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5 Tips For Securing Your WordPress Author Website

There’s nothing more disheartening than checking on your author website, only to find that it was hacked. Well…perhaps finding yet another rejection email in your inbox may be worse, but it’s close.

There are several simple ways to improve the security of your author website. Note that your website will never be perfectly secure. A dedicated, well-trained hacker can find a way to get in eventually. Script-kiddies and wanna-be’s will be your main security focus.

  1. Never, ever, use an account name that someone can guess.
    Your user name should never be the default admin or administrator. Surprisingly, it should not be your displayed name either, especially if it is your website administrator account. The display name for my account is Guy, but my login account name is 21 characters long. It’s doubtful a kid will be able to guess the account name and the complex password I use.
  2. Use a better version of .htaccess files.
    The .htaccess file is used to restrict who can see what items, and who can execute or run scripts and programs. (It’s actually more complex than that, but that is beyond the scope of this blog post.)
    You can write them yourself from scratch using a text editor, or you can use a free plugin such as Bulletproof Security. If you decide to use a plugin, it will make the process easier, especially if you are not a Linux or Apache guru.
    One benefit of Bulletproof is that it allows custom code to be injected into your .htaccess file. I actually use a complex .htaccess file to limit what people can do in different areas of my website. Another benefit is that Bulletproof will scan your files and recommend what security settings should be adjusted. You can use an FTP client to modify, or CHMOD, the files.
  3. Use a lockout method to block visitors who are just trying to guess your passwords.
    I like Wordfence, a free plugin, because it will not only auto-block the password guessers, it will also let you scan all of your files to see if any were modified by a hacker. An added benefit is it will alert you via email if it finds any problems with your files, if people are trying to log on, and if anyone logged in.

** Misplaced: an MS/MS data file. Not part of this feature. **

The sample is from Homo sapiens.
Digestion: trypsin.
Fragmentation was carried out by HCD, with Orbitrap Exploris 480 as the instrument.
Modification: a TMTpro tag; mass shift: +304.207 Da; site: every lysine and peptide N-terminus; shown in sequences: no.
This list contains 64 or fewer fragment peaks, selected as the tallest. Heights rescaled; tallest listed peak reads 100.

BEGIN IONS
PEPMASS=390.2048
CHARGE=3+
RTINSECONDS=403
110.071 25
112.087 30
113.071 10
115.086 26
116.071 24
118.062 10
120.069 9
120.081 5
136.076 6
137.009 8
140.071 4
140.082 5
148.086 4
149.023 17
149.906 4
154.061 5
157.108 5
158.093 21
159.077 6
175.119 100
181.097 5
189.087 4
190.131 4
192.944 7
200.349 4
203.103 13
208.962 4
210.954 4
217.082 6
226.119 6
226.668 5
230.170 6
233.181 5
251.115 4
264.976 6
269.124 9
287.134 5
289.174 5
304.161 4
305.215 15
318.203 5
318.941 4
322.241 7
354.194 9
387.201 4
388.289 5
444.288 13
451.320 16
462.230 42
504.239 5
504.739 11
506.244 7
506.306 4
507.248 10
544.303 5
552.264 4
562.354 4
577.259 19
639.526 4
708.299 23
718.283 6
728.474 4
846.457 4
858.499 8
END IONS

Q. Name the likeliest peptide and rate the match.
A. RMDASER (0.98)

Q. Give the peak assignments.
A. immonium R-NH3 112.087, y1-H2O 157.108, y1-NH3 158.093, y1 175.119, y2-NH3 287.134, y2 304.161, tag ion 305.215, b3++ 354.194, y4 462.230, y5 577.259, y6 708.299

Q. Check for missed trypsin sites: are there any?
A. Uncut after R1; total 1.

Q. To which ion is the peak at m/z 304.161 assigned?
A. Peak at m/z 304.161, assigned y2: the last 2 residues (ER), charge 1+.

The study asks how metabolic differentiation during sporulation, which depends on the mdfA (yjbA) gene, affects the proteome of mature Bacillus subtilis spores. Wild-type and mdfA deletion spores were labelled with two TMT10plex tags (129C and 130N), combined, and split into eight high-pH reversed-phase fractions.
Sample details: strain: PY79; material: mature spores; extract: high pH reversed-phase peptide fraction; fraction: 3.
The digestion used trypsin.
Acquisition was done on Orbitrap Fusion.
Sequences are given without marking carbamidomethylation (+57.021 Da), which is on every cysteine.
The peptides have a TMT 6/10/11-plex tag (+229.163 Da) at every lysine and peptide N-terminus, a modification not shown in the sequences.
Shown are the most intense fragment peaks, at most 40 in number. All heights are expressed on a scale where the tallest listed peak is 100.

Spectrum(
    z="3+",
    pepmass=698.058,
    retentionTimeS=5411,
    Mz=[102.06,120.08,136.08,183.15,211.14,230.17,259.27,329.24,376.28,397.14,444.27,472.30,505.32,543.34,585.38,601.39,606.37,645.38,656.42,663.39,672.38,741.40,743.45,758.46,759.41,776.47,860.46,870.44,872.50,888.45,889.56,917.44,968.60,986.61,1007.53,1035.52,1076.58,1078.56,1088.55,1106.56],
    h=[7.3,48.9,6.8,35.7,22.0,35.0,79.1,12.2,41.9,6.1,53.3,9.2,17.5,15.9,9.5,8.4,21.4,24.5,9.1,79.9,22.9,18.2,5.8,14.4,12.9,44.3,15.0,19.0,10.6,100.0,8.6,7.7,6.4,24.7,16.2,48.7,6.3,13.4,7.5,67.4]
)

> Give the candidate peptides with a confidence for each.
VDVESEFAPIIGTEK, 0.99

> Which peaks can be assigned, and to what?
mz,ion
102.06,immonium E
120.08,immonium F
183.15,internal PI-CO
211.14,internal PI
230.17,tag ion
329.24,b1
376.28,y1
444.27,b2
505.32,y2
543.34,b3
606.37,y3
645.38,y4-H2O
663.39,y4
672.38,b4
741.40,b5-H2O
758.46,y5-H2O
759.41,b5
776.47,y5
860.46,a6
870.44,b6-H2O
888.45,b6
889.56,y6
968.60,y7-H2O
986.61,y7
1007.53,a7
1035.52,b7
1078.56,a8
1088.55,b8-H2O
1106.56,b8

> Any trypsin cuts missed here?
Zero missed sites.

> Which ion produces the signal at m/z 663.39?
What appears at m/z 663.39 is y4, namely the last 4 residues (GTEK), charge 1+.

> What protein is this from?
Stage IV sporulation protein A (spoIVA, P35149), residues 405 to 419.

Another plugin I’ve used is Limit Login Attempts. It will block the guessers, and is very simple to install and use.
  4. Keep your plugins and installs up to date.
    Most hacks are successful because there was a known security issue that was patched but the website admin never got around to installing. Wordfence will alert you when files need updating. Remember to not only update your plugins but also your themes.
    Since I know many folks tend to install several themes before settling on one, make sure you uninstall plugins and themes you are not using.
  5. Backups are your friend.
    There are two kinds of people — those who back up their data, and those that wished they did after a crash or hack. Don’t be the latter.
    I usually download my files through FTP and the tools provided by my website host. Don’t forget to get a backup of your database, since that’s where your posts are stored.
    There are several backup plugins. I haven’t found one that was either free or relatively inexpensive that I liked. (I have over 75 domains, and $30/site gets ludicrous quickly.

If you have any tips, drop me a note on Facebook and I’ll add it here.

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